Christopher Coté is speaking sternly to a Pixar-style desk lamp.
“Arduino,” he says, in the tone of voice you might use to catch Siri’s attention, and it chirps to show that it recognized the call sign. “Let there be light.” In response, the lamp blinks on, illuminating Coté’s face with a warm glow.
Coté, a researcher at CRT Labs, built the lamp to experiment with MOVI, an Arduino shield designed specifically to provide onboard speech recognition and synthesis. It’s notable less for any single breakthrough than for wrangling a handful of existing open source speech tools into a board that makes it dirt-simple to add voice control to an Arduino project. And unlike an off-the-shelf smart speaker like Google Home or Amazon Echo, MOVI does it all locally — nothing gets sent to the cloud, alleviating concerns about privacy and security.
“The driving factor for us was the ability to be completely disconnected,” said Bertrand Irissou, one of MOVI’s creators. “It’s great to have all these devices connected to the cloud, but if the internet goes down, they won’t work anymore.”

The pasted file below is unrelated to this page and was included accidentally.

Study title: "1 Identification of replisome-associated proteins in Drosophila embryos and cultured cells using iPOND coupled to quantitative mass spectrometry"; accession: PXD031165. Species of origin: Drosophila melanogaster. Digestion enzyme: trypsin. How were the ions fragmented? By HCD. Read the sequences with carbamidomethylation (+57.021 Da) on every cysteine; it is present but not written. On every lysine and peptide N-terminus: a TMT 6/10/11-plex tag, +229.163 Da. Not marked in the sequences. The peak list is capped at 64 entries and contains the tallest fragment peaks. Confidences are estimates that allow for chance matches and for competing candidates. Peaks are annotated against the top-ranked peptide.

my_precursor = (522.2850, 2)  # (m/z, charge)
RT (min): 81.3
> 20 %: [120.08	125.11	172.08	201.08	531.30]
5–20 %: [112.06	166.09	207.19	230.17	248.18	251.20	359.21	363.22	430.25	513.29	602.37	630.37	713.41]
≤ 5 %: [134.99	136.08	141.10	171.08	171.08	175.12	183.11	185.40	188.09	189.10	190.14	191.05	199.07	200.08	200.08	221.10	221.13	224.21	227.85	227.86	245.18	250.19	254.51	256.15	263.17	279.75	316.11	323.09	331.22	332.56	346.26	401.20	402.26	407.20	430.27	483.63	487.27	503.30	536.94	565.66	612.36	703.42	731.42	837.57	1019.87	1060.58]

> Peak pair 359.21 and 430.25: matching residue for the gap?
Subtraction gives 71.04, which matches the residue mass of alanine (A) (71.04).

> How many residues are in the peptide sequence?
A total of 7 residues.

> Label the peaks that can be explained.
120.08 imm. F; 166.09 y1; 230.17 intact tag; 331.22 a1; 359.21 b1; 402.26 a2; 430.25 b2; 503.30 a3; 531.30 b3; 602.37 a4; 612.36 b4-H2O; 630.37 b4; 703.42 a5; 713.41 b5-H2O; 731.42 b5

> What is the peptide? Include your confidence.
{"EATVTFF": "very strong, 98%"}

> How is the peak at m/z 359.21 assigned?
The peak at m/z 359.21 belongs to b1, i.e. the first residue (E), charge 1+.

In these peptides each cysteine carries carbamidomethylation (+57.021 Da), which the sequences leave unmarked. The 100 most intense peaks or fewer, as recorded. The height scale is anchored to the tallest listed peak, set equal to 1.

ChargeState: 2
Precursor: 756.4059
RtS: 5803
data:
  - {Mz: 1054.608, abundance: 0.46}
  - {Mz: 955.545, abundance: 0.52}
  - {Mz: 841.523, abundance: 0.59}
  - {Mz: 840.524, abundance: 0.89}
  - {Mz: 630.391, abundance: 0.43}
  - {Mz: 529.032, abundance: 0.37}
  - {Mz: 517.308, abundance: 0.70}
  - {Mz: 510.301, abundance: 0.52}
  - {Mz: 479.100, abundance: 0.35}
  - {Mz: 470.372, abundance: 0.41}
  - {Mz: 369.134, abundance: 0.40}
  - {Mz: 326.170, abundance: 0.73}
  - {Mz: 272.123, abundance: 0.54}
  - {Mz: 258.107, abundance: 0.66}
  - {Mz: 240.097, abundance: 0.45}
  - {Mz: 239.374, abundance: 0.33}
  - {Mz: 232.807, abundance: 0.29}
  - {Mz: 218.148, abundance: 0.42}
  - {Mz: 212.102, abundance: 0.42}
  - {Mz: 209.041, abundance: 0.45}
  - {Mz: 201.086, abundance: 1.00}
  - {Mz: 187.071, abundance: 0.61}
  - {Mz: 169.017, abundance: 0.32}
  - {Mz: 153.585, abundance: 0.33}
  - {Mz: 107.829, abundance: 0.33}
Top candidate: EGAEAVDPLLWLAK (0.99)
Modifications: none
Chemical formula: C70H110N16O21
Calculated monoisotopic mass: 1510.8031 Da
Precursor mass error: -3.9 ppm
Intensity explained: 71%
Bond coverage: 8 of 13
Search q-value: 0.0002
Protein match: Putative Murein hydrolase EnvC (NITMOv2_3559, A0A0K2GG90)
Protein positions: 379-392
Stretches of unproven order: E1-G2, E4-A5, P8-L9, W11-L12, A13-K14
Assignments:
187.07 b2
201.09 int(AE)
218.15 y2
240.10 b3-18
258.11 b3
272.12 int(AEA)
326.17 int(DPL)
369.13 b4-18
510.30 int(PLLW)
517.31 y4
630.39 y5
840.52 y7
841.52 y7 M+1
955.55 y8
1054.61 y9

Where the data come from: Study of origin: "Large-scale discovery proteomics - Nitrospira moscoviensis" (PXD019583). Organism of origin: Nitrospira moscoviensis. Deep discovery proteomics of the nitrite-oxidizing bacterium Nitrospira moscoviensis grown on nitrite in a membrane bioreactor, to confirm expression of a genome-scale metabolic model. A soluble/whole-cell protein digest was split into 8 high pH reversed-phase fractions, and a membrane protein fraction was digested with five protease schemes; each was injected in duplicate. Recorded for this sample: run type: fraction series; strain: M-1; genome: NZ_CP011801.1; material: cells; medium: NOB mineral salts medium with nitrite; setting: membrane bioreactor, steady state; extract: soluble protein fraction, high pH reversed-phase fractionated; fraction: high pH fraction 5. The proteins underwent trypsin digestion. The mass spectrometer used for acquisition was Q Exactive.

Watching MOVI in action, it’s easy to imagine a future in which smart homes look less like Google’s or Amazon’s walled gardens and more like Linux: an ecosystem of crowdsourced, customizable systems that provide the functionality you need without giving up control.
Take Steve Quinn, another early adopter who works by day in the British space industry and spends his free time tinkering with open source smart home technology. When he unboxed his MOVI board, he quickly configured it to send commands through an ESP8266, via the MQTT IoT protocol, and into OpenHAB, an open source home automation system he’d already set up in his house. Before he knew it, he could access his home’s lighting and sensor networks by talking to them. Next, he plans to add code to control his television and security cameras.
“It’s an outstanding kit,” he said. “If the price comes down, I’ll have a few more of them.”
MOVI began its life about two years ago as a Kickstarter campaign by Irissou and a collaborator named Gerald Friedland. Demand continued after they delivered the initial units, so they’ve kept selling boards online for about $75 each, and they’ve seen users build everything from a voice-controlled wheelchair to interactive art installations. One of Irissou’s favorites is a voice activated Iron Man suit by a cosplayer named Julius Sanchez.
“The guy is not a programmer,” Irissou said. “He’s a maker with some rudimentary coding skills, and he was able to do things that just flabbergasted us.”